SEATTLE – After 12 years of unsuccessful efforts to redevelop its Dearborn campus, Seattle Goodwill Industries has unveiled plans to build a new job training center.
Demolition of its vacant buildings along Dearborn Street has begun and is scheduled for completion by the end of September of this year.
“The new parking area will include our trailer lot, which will move from its current location on the parcel at Rainier and Dearborn,” said Michael Jurich, Seattle Goodwill Industries’ vice president and chief financial officer.
In addition, the Seattle nonprofit organization plans to build a three-story, 48,000 square-foot building, which will house a new Job Training and Education Center and administrative support services.
Construction of the new building should begin in early 2012 with occupancy anticipated by early 2013. Goodwill’s training center, store, and donation center will remain open during construction.
“This project, while not a complete redevelopment of our property, is a critical first step in the future of our organization and important to those we serve,” said Jurich.
“The building will allow us to serve more individuals in our free job training and education programs and continue serving the community from our existing location,” he said.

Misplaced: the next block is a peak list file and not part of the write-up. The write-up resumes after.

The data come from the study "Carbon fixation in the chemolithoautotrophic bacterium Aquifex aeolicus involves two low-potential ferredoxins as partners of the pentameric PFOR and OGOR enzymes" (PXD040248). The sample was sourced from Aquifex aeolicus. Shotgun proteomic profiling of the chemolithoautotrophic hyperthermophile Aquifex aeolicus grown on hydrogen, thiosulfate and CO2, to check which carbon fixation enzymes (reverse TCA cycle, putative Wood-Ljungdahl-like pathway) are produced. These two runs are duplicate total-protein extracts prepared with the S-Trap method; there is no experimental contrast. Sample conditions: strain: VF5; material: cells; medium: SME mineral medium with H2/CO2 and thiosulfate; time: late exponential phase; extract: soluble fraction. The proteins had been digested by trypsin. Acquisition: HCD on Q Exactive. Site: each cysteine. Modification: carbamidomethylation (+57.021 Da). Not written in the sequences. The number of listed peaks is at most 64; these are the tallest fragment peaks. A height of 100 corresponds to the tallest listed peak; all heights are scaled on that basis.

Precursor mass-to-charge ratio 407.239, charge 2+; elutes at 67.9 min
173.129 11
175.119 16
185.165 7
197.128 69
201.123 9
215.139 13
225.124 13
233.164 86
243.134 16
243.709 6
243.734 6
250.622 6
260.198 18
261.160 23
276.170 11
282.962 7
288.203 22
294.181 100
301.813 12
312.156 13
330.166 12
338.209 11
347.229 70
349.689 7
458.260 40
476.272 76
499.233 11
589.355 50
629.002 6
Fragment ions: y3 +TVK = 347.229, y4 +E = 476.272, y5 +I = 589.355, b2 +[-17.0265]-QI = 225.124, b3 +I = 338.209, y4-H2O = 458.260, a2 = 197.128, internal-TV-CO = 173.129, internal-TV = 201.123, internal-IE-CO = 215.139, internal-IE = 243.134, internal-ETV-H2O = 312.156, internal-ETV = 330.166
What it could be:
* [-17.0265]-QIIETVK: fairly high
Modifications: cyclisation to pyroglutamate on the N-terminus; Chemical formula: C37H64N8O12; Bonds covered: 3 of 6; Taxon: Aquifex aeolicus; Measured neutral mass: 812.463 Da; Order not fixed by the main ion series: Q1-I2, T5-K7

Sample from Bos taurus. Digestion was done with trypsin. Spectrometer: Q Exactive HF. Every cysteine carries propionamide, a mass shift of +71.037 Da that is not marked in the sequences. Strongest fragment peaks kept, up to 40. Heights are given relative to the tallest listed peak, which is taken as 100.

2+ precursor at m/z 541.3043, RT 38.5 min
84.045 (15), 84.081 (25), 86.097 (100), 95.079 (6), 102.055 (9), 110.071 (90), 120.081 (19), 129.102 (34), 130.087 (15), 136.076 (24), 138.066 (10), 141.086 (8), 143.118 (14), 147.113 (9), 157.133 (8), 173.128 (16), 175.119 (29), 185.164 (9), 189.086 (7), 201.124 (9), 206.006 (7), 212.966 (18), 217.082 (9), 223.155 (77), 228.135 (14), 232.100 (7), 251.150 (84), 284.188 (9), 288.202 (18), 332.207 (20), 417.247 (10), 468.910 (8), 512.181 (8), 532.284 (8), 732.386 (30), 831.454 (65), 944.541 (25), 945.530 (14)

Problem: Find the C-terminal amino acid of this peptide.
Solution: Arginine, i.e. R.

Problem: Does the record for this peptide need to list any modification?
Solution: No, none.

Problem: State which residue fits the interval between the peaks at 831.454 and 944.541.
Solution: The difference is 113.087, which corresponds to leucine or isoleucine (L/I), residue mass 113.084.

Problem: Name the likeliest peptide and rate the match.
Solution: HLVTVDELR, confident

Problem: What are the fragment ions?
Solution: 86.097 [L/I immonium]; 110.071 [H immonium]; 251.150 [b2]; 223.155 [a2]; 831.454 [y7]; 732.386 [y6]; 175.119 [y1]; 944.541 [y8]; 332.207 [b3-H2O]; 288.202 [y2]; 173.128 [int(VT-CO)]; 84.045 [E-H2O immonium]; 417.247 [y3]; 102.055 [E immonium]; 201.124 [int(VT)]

Goodwill chose the busiest corner at Rainier and Dearborn to highlight its classrooms for Job Training and Education, which is the company’s core mission, Jurich explained.
After their demolition, the vacant buildings will be converted to customer and trailer parking, and new sidewalks added along Corwin, Lane and Dearborn Place. Street trees and landscaping will be included around the new parking area.
During the past 12 years, Seattle Goodwill Industries tried to replace its aging facilities through redevelopment of its Dearborn campus. Because of the economic downturn, however, two past redevelopment attempts fell through.
The recent attempt in 2009 proved unsuccessful when a proposed mixed-use retail and housing development ended.
“In addition, our administrative support service staff had to move offsite in 2006, and we need to bring them back together all under one roof,” Jurich said.
Seattle Goodwill announced the plans at a June 14 Southeast Design Review Board meeting, the first official public meeting as part of the permitting process.